Thursday, 29 January 2015

Fish in Wildlife Ponds?

Crucians a ideal wildlife pond fish 

Now when most ask if they can stock fish into wildlife ponds they often get the answer 'No they will eat everything!' when really its not quite that simple. Fish are part of our heritage and deserve just as most protection as any other species so it just requires a bit of common sense when putting them into a wildlife pond whether its in your garden or a nature reserve.

Which fish can go into ponds?

Its all a matter of pond size, species and habitat. Crucians are nationally scarce and similar to scottish wild cats are being bred out by a similar species in this case the goldfish (ironically crucians are actually gold while goldfish are orange)

They don't grow to huge sizes and mostly eat plant matter and small invertebrates so shouldn't upset my ponds ecosystem. 

I wouldn't stock fish into a pond smaller then a bathtub as a rule of thumb as they need space to move around. plenty of weed cover is good so the fish can evade predators themselves and the invertebrate life has a place to hide away. its perfectly healthy to have some predators in a pond to control numbers of species that would normally grow out of control.

Other fish species that can do well in wildlife ponds are 9 spined sticklebacks which our smallest freshwater fish and often end up on the menu for many pond inverts like dragonfly larvae and diving beetles. like the crucian they are nationally scarce. For larger ponds tench, minnows and gudgeon can be great additions.

9 Spined Stickleback

Fish to avoid!

despite there size 3 spined sticklebacks are incredibly aggressive little fish and will bite the fins off other fish in small spaces and quickly eat any small tadpoles or insect life (9 spines are much more placid hence better for wildlife ponds)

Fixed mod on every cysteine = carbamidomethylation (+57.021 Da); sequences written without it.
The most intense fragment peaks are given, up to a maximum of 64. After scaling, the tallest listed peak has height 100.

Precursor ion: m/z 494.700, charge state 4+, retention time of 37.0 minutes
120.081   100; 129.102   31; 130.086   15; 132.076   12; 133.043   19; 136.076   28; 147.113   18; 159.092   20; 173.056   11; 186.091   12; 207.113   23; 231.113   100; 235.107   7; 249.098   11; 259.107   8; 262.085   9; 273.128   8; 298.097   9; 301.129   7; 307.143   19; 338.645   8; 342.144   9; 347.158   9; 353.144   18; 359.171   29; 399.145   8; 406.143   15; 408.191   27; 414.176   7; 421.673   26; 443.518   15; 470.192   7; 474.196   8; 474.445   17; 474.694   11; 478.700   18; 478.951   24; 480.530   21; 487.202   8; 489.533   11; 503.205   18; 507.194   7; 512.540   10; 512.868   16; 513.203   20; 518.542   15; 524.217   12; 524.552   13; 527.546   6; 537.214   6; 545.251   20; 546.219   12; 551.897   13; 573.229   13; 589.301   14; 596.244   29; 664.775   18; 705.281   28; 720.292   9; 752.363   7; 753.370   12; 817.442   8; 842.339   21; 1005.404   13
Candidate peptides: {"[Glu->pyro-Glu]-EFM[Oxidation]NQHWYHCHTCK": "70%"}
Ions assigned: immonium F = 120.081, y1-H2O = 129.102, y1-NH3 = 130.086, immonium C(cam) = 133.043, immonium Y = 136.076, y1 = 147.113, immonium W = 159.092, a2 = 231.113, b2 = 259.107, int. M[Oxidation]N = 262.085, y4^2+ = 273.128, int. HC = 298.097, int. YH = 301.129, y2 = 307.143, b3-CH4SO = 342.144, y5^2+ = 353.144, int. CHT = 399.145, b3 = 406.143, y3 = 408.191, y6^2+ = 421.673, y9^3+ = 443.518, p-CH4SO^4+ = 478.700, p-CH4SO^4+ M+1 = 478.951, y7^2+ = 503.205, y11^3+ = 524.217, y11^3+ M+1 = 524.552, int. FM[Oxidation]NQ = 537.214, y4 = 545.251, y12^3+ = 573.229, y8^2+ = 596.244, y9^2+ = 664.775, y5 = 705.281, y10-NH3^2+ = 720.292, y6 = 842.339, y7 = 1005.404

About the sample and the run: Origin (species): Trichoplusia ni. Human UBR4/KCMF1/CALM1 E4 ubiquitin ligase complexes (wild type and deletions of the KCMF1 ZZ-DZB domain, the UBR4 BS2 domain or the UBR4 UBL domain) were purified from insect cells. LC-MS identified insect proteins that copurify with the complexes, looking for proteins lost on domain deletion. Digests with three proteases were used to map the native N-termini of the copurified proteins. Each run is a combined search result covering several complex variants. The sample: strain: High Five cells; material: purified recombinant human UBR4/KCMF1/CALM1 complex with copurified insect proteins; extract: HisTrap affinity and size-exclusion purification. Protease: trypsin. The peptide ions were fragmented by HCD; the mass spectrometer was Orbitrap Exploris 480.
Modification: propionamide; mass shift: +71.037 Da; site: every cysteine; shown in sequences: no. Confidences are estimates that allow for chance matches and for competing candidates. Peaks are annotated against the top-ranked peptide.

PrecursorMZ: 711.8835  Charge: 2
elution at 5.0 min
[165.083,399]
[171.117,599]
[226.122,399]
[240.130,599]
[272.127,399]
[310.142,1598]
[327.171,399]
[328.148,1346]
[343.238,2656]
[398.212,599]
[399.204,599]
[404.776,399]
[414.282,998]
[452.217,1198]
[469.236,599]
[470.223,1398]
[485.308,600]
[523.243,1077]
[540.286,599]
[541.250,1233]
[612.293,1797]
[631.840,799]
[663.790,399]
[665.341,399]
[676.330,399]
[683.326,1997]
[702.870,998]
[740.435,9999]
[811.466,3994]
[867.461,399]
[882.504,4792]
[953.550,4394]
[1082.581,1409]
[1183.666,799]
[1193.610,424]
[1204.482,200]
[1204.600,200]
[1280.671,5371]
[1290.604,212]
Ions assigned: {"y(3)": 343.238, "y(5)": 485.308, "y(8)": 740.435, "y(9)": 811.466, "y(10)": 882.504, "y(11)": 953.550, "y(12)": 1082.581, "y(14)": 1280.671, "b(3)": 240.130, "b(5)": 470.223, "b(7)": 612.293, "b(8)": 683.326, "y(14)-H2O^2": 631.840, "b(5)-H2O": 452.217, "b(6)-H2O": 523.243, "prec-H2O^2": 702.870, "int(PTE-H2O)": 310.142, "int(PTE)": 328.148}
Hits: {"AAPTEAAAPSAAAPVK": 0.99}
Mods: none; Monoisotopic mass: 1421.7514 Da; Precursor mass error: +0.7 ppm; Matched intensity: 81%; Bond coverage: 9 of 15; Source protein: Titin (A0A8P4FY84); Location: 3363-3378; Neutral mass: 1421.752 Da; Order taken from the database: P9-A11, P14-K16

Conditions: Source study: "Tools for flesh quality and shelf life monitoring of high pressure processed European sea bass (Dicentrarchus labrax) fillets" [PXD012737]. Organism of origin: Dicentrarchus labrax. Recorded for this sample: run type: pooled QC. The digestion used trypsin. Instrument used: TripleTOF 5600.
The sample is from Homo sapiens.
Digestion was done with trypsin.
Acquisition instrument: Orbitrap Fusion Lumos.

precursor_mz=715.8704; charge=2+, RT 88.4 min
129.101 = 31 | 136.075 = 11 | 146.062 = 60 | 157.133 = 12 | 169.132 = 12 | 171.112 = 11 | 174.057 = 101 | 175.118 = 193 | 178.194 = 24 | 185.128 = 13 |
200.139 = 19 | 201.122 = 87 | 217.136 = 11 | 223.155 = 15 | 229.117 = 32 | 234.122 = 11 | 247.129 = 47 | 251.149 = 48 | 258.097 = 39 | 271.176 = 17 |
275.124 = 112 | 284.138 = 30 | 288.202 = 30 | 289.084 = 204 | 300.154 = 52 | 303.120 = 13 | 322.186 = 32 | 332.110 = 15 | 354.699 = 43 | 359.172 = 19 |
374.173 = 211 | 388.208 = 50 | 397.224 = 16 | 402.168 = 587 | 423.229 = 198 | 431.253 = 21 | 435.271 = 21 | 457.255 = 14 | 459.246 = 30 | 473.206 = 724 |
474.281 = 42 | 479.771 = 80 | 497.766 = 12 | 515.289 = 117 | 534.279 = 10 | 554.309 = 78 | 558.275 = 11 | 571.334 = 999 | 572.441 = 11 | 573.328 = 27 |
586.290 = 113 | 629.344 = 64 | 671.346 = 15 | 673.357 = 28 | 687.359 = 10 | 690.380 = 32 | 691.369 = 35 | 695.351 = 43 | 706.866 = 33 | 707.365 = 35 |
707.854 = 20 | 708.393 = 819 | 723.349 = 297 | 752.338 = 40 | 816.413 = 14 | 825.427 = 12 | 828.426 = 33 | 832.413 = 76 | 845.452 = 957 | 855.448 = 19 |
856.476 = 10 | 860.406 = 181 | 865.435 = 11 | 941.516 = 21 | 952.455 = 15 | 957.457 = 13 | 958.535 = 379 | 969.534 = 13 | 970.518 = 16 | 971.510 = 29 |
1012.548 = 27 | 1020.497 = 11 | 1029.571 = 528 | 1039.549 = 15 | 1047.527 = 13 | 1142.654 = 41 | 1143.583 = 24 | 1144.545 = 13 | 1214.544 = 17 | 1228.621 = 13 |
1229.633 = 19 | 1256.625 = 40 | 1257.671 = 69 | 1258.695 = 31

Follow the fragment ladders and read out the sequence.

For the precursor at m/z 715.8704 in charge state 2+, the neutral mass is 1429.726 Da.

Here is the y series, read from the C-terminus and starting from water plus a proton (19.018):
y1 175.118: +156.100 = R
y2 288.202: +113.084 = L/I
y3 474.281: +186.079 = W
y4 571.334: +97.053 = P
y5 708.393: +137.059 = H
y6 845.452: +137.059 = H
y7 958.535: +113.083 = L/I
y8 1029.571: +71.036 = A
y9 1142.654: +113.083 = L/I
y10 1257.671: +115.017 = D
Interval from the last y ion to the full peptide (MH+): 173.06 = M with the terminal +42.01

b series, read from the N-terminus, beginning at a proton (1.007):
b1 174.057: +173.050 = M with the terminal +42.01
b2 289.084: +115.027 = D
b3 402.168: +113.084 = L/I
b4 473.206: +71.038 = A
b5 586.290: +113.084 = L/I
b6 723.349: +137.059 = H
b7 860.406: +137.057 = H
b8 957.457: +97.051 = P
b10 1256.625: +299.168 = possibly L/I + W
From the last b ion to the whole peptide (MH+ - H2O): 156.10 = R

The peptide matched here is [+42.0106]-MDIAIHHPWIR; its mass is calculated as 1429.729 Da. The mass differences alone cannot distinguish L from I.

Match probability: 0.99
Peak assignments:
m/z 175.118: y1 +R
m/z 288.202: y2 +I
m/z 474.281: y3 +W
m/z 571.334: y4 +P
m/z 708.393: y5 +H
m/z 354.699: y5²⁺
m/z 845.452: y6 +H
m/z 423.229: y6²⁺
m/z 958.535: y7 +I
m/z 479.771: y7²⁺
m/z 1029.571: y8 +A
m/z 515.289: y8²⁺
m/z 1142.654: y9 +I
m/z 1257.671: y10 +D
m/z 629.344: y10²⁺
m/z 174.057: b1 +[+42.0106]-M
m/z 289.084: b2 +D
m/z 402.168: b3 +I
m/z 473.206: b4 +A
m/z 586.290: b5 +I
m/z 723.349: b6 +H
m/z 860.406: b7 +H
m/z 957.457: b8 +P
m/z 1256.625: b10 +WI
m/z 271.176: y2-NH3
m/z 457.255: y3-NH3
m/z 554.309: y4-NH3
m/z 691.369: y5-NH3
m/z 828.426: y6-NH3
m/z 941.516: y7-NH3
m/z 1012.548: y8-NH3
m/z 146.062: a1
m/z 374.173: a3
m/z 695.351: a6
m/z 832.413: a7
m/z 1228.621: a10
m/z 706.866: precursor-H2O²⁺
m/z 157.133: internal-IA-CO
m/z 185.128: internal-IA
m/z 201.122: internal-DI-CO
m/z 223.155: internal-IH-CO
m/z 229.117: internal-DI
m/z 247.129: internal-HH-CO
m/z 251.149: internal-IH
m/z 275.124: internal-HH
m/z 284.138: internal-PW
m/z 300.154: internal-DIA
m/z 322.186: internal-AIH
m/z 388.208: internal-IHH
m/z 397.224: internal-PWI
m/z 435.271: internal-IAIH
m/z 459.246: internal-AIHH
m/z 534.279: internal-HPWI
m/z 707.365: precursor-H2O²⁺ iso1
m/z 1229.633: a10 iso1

Any predatory fish like pike, perch or trout are best avoid for small ponds and even species like rudd, roach and carp will quickly eat small species. 

3 Spined Stickleback


Where to get the fish from?

I wouldn't recommend taking fish from the wild as you could be introducing alien species into your pond and damaging wild stocks however there are plenty of fish farms and even garden centres now that sell native British fish for garden ponds.

I'd recommend DC Freshwater Fish Suppliers 

Fish Farm Tench

Anything I should do to the pond?

Ponds don't need to be especially deep mine is about 1ft 1/2  at most and good for fish to dig into in the winter months and has lots of weed cover. I don't feed my fish but if wanted to top up there natural diet every now and then any pond fish food will be fine.

I've had common frogs, toads and newts in my pond with the fish and the numbers have stayed the same. 

My Wildlife Pond

So why have fish in my pond?

Firstly its a different species to have that would never get into your naturally and if the water is clear enough great to watch swimming around. If your pond is on the larger size and has a good stock of fish you could attract birds like kingfishers which are unlikely to visit if the pond has no fish. Fish are fantastic in there own right and if you can help nationally rare species like 9 spines and crucians by stocking them then its got to be a good thing.

BBC Wildlife Local Patch Reporter
Jack Perks

Facebook: Jack Perks Photography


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